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So the logic goes like this: the protagonist realized life was meaningless, decided to kill herself—but at the last moment her mom calls to tell her that the dog died (it "accidentally" hung itself on a tree), and after that the protagonist decides to postpone her death because she wants to find out whether animals commit suicide or not. (OK, it doesn't make much sense. It's supposed to be dark comedy.)

Here's the opening (minus the irrelevant text):

2014 was the year I became obsessed with animal suicide. I guess you can say it became my reason to live—the sun in my sky, the very air I breathed. I talked about it all the time: at home, at school, at parties, even at family reunions. So I wasn't surprised when people decided to keep a distance from me. I didn't blame them, though. No one wants to picture a hanging cat while enjoying a meal.

So how did this animal suicide thing start? Ironically, it began with my own death wish. But why? I had good health, friends and family who cared about me, plus I had just been admitted into college. Well, basically, I stopped finding meaning in things. Not spiritually or philosophically; things simply ceased to make sense. I'd be riding the subway or walking down the street and ask myself: What's the meaning of all this? You wake up, go to work, eat, poop, crawl back to bed—and that's it. Yes, some will remember you after you die, but those people will die, too. And even if you become famous and make yourself a place in history, all traces of that will disappear once we blow ourselves up with nuclear weapons, or if the universe undergoes a gigantic cosmic explosion. Why bother, then?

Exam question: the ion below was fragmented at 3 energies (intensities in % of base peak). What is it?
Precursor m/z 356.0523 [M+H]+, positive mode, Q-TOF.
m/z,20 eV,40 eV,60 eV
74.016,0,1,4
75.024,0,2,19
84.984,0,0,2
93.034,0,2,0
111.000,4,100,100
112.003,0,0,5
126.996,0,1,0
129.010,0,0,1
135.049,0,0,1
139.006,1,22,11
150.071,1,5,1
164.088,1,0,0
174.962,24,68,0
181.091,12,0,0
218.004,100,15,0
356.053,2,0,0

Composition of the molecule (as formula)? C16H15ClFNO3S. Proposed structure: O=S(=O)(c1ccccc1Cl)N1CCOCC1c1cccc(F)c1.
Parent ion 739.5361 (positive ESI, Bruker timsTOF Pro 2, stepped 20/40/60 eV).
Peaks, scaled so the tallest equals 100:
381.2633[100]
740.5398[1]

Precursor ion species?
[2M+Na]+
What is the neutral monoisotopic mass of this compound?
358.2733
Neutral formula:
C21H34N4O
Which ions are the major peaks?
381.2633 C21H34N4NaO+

After much thought, I decided that the most logical thing to do was to end with my life.

(More monologue, then the protagonist's mom calls)

"Oh, almost forgot to tell you," Mom said, "Choco is dead."

"What? Dead?" Choco was our Chihuahua. He'd been in the family since I can remember. But to tell the truth, I had never liked him. Maybe because he bit me when I was little. I'd just come back home from school and was shaking off my shoes when Choco, probably thinking I wanted to kick him, buried his fangs in my leg. The incident was engraved deeply in my mind. I've been scared of dogs ever since.

Mom told me she found him hanging on the fallen pine beside his doghouse. I imagined him with his chain wrapped around his neck, his tiny body hovering a few centimeters above the ground. His eyes bloodshot, almost popping out, his tongue hanging on one side like a death worm.

(The following scene occurs after the call ends)

As soon as we hung up, I glanced around the room, feeling strange. I felt as if a wave had swept over me, and I was now underwater, with no idea which was up and which was down.

Had Choco really committed suicide?

But that led to the question of whether animals had suicidal tendencies—whether they possessed that level of consciousness. The thought lingered in my mind for a moment, like a tiny gray cloud. Finally, I went back to my computer and typed in animal suicide.